Tuesday, May 23, 2017

70 Days for Vincent - Catching Up

This past week, I went to Daytona Beach to teach for the first time at the Society of Decorative Painters annual convention.  I had a great class of 16 beginning students for Sandy the Seahorse.  All in all, they had a lot of fun! I continued to work on my little art pieces for the Vincent project but wasn't able to get them posted until now.  Here they are!

Tuesday, May 16, 2017

New Art Challenge- 70 Days for Vincent

My friend, Kelly Hoernig, had the opportunity of a lifetime and made an incredible journey to Europe  with a group of artists. Kelly is normally an amazingly prolific artist on a regular day and for her to come back so awestruck and inspired it must have been one incredible trip!  She decided to put forth a challenge based on Vincent Van Gogh's life and work by starting the 70 Days for Vincent art challenge. This is 70 pieces of art in 70 days!!!  So we have started this challenge.  The pieces are small and Kelly has a list of art prompts - one for each day of the challenge.  Even though I do think about art and creating every single day there are days that putting pen, pencil, paint, etc. to a surface just doesn't happen.  This is putting that daily practice into play!

Here are the first two days:  Circle 1/70 and Brush 2/70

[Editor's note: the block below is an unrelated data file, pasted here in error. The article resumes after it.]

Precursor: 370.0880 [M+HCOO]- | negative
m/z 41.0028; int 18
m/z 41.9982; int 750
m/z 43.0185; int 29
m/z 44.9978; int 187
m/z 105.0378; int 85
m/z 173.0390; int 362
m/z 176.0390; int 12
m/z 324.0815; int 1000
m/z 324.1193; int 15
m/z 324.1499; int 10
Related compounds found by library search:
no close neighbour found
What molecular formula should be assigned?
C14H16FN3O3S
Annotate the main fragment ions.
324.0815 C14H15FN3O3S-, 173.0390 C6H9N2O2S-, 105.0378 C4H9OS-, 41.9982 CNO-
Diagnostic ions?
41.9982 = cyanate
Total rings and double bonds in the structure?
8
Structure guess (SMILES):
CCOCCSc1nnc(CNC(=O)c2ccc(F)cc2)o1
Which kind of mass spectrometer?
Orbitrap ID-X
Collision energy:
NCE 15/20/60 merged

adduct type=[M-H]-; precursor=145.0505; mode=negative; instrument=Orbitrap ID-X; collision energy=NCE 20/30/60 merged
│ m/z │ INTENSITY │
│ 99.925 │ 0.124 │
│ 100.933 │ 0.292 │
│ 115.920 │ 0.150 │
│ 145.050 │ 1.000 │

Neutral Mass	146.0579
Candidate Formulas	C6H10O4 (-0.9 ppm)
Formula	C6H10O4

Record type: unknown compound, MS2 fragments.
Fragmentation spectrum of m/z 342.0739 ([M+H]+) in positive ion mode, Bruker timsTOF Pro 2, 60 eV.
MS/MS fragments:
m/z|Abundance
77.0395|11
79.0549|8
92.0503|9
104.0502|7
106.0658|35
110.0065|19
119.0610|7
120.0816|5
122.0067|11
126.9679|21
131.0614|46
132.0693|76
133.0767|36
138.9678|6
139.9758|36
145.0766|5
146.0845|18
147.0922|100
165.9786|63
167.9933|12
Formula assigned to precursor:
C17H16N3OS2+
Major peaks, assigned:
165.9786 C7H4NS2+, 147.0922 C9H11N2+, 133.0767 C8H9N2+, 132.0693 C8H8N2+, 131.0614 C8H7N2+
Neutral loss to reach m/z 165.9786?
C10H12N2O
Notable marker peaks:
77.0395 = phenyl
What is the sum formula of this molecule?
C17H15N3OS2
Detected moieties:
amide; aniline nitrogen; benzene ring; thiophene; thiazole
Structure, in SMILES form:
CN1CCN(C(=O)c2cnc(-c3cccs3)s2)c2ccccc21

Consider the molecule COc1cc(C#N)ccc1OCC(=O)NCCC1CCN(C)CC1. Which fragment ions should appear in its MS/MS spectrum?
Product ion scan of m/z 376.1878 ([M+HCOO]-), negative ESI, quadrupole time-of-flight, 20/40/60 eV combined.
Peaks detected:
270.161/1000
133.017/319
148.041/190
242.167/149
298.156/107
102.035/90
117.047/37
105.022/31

Saturday, May 6, 2017


After working on such a large project, something quick and simple was just the thing to get back to painting!  I've had several books on painting techniques out of my comfort zone and found an idea I had been wanting to try for some time. Using a masking pen, I laid down some free form lines - arcs, round shapes, zig zags, interrupted lines and such. Made some connecting lines. Kept things simple but tried to vary the shapes created.  Next came the color.  For this exercise I used Golden fluid acrylics.  I thinned a few colors with a bit of water and poured each color  across the surface of the paper.  After this was dry, I went back and did some shape painting with pretty much full strength paint (but thinned the darker colors a bit).  While some areas were still wet, I spritzed on some alcohol from a sprayer I had. Once all this was dried, the masking fluid was peeled off and the painting evaluated.  The color blocks were doing good but more detail was needed.  Out came the color pastels and Inktense color sticks.  Lines and marks were added.  Still needed more detail so out came the white ink with a dip pen. My dip pens have been hanging around from my high school art days and it was really fun to put them to use again!  Lots of lines and marks were created with the white ink.  Once this was accomplished it was time to stop.  The mat color decision was made and cropping the painting left over a nice size scrap that turned into a couple of note cards.  Not bad for a couple of day's work!

Monday, May 1, 2017